Buying An Existing Business
In most cases, buying an existing business is less risky than starting from scratch. When you buy a business, you take over an operation that’s already generating cash flow and profits. You have an established customer base and reputation, as well as employees who are familiar with all aspects of the business. And you do not have to reinvent the wheel by setting up new procedures, systems and policies, since a successful formula for running the business has already been put in place.
On the downside, buying a business is often more costly than starting from scratch. However, it’s often easier to get financing to buy an existing business than to start a new one. Bankers and investors generally feel more comfortable dealing with a business that already has a proven track record. In addition, buying a business may give you valuable legal rights, such as patents or copyrights, which can prove very profitable.
Of course, there’s no such thing as a ‘sure thing’ and buying an existing business is no exception. If you are not careful, you could get stuck with obsolete inventory, uncooperative employees, or outdated distribution methods. To make sure you get the best deal when buying an existing business, be sure you are making the right choice.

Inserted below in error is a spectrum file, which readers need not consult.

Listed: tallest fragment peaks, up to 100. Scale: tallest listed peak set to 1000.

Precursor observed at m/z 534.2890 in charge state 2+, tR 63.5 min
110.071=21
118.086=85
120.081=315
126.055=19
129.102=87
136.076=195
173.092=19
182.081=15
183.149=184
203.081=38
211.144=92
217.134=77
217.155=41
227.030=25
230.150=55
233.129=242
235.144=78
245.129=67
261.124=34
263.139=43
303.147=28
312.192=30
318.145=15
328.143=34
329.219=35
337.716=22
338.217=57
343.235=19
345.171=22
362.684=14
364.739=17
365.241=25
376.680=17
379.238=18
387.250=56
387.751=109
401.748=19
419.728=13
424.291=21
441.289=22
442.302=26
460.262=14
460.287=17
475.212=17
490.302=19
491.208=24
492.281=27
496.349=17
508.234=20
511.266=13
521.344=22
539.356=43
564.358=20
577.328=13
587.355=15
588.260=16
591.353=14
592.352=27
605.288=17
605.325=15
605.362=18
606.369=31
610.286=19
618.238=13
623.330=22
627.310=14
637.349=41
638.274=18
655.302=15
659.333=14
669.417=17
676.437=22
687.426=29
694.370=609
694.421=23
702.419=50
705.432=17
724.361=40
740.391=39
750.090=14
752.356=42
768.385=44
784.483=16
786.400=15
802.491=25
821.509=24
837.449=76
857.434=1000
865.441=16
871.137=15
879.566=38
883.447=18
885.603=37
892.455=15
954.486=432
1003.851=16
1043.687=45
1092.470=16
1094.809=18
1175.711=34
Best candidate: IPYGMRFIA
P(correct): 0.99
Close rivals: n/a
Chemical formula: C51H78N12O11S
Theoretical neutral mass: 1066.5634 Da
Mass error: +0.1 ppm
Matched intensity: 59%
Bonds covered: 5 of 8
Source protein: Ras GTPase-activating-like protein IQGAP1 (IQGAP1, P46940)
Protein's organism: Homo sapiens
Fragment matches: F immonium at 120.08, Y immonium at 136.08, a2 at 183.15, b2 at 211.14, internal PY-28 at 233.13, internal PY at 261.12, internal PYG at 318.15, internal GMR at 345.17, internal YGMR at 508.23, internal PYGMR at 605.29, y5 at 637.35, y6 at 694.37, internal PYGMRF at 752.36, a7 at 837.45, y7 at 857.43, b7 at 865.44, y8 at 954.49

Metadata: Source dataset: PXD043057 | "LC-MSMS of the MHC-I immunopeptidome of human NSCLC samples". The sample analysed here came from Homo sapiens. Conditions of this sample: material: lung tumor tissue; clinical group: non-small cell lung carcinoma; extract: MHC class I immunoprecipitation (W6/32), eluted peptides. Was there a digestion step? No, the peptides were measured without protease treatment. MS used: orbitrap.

Buying the perfect business starts with choosing the right type of business for you. The best place to start is by looking in an industry you are familiar with and understand. Think long and hard about the types of businesses you are interested in and which are the best match with your skills and experience. Also consider the size of business you are looking for, in terms of employees, number of locations and sales.
It is also very important to pinpoint the geographical area where you want to own a business. Assess the labor pool and costs of doing business in that area, including wages and taxes, to make sure they’re acceptable to you. Once you’ve chosen a region and an industry to focus on, investigate every business in the area that meets your requirements. Start by looking in the local newspaper’s classified ad section under “Business Opportunities” or “Businesses for Sale.” You can also run your own “Wanted to Buy” ad describing what you are looking for.
Remember, just because a business isn’t listed doesn’t mean it isn’t for sale. Talk to business owners in the industry; many of them might not have their businesses up for sale but would consider selling if you made them an offer. Put your networking abilities and business contacts to use, and you’re likely to hear of other businesses that might be good prospects.
Contacting a business broker is another way to find businesses for sale. Most brokers are hired by sellers to find buyers and help negotiate deals. If you hire a broker, he or she will charge you a commission – typically 5 to 10 percent of the purchase price. The assistance brokers can offer, especially for first-time buyers, is often worth the cost. However, if you are really trying to save money, consider hiring a broker only when you are near the final negotiating phase.